Hypertrabecular aspect of left ventricular myocardium: A possible complication of congenital hypothyroidism in a preterm infant

We report a case of hypertrabeculated left ventricular myocardium associated with congenital hypothyroidism in a preterm infant. The myocardical anomalies and long QT interval, absent at birth, appeared simultaneously to abnormal thyroid hormones and progressively improved until complete recovery during Levo-Thyroxine treatment. We speculate that thyroid dysfunction could be the potential cause of transient hypertrabecular aspect of the left ventricle.
  • [Show abstract] [Hide abstract] ABSTRACT: The French national neonatal screening program for congenital hypothyroidism (CH) was initiated in 1978. The purpose of this study was to ascertain the incidence of congenital extrathyroid anomalies (ETAs) among the infants with congenital hypothyroidism (CH) and to compare it with the Northeastern France Birth Defect Monitoring System data from 1979 to 1996. Among 129 CH infants on whom adequate data were available, 20 infants (15.5%) had associated congenital anomalies. Eight out of 76 infants with persistent CH had ETAs (10.5%) whereas 12 out of 53 children with transient hypothyroidism had ETAs (22.6%, p < 0.05). Some additional anomalies were considerably more common than in the general population. Nine infants had congenital cardiac anomalies (6.9%). This rises the question if teratogenic effects active during organogenesis may affect simultaneously many organs, including the developing thyroid, causing a relatively high percentage of CH infants with congenital ETAs.
    Article · Feb 1999
  • [Show abstract] [Hide abstract] ABSTRACT: To determine clear cut echocardiographic criteria for isolated ventricular non-compaction (IVNC), a cardiomyopathy as yet "unclassified" by the World Health Organization. The disease is not widely known and its diagnosis mostly missed. In seven out of a series of 34 patients with IVNC the in vivo echocardiographic characteristics were validated against the anatomical examination of the heart removed after death in four and due to heart transplantation in three patients. Four morphological criteria diagnostic for IVNC were found. (1) Coexisting cardiac abnormalities were absent (by definition). (2) A two layer structure was seen, with a compacted thin epicardial band and a much thicker non-compacted endocardial layer of trabecular meshwork with deep endomyocardial spaces. A maximal end systolic ratio of non-compacted to compacted layers of > 2 is diagnostic. (3) The predominant localisation of the pathology was to mid-lateral (seven of seven patients), apical (six), and mid-inferior (seven) areas. The pathological preparations confirmed the echocardiographic findings. Concomitant regional hypokinesia was not confined to the non-compacted segments. (4) There was colour Doppler evidence of deep perfused intertrabecular recesses. Four clear cut echocardiographic diagnostic criteria were established. It is suggested that the WHO classification of cardiomyopathies be reconsidered to include IVNC as a distinct cardiomyopathy.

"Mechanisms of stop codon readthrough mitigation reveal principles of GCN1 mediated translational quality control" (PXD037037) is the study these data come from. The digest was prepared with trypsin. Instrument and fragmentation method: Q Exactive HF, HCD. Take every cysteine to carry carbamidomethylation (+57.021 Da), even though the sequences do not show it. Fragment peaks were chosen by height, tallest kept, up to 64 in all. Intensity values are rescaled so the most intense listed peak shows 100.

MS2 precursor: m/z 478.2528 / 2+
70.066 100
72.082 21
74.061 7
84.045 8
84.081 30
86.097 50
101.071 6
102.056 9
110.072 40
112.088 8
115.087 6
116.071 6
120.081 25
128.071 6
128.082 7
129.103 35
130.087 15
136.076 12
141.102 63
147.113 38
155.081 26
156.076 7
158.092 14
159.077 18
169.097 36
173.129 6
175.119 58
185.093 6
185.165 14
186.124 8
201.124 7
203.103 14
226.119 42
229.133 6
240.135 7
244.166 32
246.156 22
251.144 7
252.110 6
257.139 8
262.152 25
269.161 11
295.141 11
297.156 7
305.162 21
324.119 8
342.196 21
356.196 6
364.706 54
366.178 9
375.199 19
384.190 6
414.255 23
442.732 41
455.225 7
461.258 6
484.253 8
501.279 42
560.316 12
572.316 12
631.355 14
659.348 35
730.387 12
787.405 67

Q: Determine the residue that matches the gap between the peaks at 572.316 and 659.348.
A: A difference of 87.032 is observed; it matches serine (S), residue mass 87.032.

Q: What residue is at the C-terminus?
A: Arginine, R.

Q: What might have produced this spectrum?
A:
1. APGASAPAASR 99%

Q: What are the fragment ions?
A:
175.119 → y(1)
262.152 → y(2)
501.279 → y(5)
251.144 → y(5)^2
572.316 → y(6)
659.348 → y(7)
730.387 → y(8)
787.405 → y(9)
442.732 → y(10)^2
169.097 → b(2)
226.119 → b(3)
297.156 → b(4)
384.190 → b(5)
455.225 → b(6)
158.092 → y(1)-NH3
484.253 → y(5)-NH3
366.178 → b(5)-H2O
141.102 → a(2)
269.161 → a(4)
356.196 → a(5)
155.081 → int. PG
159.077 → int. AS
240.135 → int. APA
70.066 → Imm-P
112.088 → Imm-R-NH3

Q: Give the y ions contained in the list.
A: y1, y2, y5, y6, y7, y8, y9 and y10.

Full-text · Article · Dec 2001
    R JenniR JenniE OechslinE OechslinJ SchneiderJ Schneider+1more author...[...]
  • [Show abstract] [Hide abstract] ABSTRACT: Because of previous reports of myocardial dysfunction in adults and children with hypothyroidism, 12 newborns with congenital hypothyroidism were studied using standard electrocardiographic and echocardiographic techniques. The infants were between the ages of 7 and 28 days at the time of study. Five infants were athyrotic, and of these two had delayed skeletal maturation. Electrocardiogram revealed normal heart rates and QRS voltages in all children, while five had abnormal dome-shaped T-waves and absent ST-segments (Mosque sign). Echocardiograms were normal in all patients indicating no myocardial dysfunction or pericardial effusion. This study suggests that myocardial dysfunction is not present in the immediate newborn period of infants with congenital hypothyroidism. It is reasonable to conclude that early detection of congenital hypothyroidism by mass screening may prevent the cardiac affects of hypothyroidism as well as the other known sequelae. (C) Copyright 1986 Southern Society for Clinical Investigation
    Article · Aug 1986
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